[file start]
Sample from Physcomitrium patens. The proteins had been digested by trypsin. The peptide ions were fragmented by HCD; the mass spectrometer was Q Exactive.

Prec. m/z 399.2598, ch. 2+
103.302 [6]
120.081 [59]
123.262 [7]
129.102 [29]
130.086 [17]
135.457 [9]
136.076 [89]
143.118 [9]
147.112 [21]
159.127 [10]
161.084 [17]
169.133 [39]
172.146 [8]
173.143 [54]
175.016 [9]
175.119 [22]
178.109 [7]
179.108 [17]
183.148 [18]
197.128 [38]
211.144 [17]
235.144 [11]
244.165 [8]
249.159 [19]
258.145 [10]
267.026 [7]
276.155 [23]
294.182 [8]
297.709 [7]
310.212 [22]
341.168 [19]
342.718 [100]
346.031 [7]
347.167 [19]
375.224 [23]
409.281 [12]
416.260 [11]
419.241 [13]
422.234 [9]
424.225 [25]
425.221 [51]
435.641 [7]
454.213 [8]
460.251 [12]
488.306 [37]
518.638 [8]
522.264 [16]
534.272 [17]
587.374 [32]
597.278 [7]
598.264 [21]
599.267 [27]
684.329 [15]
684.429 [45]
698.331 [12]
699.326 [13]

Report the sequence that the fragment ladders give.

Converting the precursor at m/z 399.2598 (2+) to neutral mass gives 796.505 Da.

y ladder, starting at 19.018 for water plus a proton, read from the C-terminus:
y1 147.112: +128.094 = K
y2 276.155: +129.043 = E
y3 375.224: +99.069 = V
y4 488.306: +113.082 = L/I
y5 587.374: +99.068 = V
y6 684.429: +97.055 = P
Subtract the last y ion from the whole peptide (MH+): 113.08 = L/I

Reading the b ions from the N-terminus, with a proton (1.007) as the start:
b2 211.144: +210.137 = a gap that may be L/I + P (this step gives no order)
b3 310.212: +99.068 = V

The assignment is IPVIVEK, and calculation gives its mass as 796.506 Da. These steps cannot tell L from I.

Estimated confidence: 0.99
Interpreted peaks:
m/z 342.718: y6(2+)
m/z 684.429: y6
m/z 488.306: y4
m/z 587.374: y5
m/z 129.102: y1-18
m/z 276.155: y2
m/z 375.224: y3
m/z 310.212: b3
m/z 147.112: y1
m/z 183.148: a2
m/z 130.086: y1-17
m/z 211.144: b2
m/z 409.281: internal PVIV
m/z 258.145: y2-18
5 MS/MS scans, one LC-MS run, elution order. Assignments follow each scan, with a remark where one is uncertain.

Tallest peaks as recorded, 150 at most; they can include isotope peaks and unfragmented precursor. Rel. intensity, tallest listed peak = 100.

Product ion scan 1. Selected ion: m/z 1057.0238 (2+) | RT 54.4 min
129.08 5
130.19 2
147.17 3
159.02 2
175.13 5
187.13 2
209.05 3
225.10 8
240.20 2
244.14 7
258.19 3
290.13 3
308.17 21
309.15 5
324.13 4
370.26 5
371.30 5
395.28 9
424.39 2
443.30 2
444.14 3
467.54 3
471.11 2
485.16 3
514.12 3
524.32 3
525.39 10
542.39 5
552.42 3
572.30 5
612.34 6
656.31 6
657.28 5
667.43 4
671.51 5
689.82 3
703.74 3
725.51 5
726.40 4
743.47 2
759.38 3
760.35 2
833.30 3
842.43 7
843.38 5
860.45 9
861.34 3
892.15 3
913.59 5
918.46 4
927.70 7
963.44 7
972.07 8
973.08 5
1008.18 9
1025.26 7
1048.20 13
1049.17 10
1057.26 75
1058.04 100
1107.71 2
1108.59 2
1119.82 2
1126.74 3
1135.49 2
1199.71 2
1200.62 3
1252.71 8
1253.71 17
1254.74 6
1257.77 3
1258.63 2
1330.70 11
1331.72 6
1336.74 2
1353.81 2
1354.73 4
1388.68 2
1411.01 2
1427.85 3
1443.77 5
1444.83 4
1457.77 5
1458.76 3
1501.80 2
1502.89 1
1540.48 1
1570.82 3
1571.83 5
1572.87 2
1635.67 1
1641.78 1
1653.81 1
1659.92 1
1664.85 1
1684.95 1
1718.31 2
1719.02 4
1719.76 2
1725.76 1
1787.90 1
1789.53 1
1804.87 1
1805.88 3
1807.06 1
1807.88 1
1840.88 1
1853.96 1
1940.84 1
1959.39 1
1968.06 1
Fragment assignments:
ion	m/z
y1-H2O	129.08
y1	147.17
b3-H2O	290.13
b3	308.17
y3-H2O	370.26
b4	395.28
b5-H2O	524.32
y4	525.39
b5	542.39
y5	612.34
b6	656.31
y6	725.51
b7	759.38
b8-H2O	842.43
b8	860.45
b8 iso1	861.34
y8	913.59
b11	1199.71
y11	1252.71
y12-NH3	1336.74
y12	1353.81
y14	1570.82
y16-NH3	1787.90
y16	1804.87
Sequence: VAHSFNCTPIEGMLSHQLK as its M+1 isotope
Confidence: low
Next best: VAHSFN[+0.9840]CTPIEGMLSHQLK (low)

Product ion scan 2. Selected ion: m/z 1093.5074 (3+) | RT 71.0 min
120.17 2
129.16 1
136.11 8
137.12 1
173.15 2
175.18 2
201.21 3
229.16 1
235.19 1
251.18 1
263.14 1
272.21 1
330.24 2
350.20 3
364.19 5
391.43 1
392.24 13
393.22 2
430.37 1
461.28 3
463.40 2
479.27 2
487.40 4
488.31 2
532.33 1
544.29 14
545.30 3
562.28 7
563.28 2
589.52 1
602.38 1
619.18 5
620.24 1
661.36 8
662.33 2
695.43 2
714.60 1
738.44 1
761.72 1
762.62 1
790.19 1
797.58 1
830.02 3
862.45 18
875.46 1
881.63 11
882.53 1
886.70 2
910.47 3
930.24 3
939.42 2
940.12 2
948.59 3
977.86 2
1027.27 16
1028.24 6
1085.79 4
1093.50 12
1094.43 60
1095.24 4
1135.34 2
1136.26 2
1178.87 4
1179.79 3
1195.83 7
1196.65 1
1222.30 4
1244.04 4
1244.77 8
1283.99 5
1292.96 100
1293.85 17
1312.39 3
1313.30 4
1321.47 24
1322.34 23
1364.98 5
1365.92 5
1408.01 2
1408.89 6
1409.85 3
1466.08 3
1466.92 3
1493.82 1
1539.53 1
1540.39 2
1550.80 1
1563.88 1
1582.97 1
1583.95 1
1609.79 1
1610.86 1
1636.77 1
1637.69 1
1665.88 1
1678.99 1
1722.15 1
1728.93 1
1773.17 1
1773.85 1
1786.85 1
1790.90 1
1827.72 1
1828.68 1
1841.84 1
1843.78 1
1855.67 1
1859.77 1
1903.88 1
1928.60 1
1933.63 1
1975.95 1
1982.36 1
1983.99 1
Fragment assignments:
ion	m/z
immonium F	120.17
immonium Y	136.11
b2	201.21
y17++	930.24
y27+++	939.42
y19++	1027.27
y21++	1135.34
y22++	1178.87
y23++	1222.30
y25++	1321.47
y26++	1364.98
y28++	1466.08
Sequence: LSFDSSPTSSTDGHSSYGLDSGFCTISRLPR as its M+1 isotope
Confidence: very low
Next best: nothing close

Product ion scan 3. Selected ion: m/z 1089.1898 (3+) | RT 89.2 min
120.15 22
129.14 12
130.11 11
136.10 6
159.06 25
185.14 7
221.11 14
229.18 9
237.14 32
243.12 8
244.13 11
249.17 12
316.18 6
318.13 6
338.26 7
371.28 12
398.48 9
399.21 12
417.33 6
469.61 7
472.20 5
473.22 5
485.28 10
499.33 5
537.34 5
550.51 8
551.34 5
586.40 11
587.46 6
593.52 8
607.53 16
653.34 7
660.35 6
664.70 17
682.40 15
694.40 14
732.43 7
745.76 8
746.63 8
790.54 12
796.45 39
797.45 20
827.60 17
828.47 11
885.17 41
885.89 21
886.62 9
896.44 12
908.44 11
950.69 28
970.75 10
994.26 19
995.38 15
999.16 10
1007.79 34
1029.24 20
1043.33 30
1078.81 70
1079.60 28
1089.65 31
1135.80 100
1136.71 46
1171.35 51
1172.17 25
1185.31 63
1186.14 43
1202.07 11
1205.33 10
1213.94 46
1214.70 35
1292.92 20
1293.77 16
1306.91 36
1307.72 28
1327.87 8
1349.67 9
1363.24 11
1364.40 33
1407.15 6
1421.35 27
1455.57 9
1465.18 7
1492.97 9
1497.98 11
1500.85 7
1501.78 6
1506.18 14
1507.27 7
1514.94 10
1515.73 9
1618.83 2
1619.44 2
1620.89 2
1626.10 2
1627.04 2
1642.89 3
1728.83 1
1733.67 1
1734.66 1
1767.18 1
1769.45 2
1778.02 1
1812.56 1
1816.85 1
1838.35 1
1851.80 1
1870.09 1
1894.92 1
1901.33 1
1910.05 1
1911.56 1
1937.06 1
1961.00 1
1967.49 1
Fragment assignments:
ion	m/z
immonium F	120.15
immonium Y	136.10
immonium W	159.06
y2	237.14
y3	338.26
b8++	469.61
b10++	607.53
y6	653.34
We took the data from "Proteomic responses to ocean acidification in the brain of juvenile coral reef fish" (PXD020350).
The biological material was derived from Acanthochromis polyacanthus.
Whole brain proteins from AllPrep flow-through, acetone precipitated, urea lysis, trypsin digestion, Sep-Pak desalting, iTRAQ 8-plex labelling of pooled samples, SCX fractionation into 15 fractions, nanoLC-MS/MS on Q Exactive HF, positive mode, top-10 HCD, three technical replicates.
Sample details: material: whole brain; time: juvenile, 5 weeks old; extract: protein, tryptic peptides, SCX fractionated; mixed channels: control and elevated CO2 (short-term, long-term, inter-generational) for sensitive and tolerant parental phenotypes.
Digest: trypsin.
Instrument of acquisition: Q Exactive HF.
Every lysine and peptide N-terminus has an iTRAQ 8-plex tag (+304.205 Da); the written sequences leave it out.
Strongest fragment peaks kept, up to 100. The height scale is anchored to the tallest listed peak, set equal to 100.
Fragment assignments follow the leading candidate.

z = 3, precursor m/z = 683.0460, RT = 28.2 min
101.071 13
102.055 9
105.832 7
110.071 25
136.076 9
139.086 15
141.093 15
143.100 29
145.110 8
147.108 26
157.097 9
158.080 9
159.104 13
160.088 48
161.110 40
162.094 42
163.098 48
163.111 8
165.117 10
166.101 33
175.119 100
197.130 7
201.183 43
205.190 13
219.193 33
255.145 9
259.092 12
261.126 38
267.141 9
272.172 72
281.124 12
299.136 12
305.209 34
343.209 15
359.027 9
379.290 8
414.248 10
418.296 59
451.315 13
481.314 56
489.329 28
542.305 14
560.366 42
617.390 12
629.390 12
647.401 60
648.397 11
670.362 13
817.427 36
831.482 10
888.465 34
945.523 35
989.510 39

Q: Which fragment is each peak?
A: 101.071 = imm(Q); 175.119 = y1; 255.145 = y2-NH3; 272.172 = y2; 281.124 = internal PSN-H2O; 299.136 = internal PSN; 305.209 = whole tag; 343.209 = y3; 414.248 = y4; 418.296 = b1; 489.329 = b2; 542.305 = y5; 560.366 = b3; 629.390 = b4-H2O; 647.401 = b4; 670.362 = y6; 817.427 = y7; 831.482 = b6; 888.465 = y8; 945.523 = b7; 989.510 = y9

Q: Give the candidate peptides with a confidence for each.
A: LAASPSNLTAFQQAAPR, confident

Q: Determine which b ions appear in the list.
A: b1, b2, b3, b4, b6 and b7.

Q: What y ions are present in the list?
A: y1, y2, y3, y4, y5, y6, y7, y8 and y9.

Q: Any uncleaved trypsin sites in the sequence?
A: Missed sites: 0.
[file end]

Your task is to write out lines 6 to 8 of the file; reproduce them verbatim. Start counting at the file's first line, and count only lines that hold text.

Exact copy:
129.102 [29]
130.086 [17]
135.457 [9]